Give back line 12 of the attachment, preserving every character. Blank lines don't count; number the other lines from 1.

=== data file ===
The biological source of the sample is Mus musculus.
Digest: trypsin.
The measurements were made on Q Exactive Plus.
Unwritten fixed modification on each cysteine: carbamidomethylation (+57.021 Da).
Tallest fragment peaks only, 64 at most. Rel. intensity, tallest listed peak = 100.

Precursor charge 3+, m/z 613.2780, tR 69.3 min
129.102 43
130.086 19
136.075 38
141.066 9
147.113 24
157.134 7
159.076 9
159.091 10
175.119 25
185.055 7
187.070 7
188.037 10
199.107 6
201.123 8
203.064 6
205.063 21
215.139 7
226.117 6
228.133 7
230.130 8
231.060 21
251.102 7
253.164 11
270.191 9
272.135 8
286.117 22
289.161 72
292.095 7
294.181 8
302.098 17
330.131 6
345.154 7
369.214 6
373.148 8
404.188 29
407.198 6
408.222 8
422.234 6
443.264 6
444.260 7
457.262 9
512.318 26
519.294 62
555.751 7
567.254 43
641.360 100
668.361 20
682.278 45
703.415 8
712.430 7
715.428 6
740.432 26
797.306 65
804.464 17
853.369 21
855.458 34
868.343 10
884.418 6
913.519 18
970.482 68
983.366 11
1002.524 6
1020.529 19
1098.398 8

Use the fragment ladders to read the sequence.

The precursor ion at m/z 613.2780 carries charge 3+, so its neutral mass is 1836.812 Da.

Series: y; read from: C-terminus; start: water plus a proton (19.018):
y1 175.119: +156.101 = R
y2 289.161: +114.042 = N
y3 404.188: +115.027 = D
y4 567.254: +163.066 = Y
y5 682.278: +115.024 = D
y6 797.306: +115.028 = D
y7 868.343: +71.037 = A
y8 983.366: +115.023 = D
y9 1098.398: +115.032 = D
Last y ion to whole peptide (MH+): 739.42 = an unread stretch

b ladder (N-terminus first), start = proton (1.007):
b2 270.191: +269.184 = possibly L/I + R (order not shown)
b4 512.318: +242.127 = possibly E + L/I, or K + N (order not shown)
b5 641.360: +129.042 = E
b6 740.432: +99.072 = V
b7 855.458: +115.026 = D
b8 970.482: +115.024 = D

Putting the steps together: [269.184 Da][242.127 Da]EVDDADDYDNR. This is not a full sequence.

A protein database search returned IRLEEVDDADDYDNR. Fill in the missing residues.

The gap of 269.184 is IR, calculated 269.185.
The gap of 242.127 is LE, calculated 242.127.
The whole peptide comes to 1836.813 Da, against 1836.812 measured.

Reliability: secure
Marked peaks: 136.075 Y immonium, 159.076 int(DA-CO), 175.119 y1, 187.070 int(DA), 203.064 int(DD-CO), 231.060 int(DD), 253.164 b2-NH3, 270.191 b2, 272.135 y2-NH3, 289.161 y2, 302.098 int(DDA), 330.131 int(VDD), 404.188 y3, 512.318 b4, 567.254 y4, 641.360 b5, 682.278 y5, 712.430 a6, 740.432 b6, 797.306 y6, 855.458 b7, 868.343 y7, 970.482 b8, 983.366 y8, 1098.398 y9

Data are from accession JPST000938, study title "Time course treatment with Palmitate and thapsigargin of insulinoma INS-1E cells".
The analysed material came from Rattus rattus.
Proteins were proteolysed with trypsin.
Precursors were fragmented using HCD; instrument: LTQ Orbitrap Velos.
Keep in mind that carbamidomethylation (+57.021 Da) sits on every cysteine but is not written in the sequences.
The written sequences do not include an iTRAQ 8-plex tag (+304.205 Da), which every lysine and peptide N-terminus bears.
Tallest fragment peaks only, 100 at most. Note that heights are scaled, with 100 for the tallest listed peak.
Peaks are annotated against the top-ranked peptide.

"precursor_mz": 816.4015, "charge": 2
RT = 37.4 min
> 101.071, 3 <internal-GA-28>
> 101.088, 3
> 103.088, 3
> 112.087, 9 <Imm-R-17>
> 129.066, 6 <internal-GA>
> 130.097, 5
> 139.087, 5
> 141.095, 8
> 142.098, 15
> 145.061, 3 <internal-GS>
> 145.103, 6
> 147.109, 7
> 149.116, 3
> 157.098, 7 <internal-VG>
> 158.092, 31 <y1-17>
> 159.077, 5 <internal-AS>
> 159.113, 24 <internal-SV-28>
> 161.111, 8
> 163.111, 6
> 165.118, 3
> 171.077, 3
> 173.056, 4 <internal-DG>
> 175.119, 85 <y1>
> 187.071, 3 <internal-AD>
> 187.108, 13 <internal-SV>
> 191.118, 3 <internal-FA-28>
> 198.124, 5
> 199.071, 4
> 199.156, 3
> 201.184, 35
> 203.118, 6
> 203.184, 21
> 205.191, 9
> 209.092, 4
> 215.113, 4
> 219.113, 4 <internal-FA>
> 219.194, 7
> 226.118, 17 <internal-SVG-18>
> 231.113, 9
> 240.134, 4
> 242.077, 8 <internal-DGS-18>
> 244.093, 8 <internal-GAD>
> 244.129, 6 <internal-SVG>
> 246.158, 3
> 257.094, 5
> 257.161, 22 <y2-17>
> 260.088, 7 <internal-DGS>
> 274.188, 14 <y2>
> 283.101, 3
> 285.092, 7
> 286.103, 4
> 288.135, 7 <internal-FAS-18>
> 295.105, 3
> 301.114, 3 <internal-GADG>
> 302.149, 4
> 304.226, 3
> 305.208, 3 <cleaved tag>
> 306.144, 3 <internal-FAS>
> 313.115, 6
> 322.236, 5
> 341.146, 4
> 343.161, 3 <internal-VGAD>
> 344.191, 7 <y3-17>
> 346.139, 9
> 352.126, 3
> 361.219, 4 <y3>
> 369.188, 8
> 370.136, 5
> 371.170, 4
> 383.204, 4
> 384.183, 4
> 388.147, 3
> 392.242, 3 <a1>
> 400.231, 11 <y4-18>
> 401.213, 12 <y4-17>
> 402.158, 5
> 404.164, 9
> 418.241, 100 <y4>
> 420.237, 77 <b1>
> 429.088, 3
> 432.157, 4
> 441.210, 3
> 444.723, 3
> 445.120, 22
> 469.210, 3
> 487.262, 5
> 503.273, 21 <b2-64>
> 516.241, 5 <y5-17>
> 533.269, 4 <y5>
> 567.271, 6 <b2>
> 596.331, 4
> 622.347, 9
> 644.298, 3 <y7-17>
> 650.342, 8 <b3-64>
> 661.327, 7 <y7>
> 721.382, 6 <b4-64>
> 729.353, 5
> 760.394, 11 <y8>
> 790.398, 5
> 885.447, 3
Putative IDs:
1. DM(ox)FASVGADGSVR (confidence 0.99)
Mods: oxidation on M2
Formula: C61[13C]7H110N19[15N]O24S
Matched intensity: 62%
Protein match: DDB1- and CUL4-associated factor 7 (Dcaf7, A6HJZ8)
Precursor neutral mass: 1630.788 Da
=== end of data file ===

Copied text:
157.134 7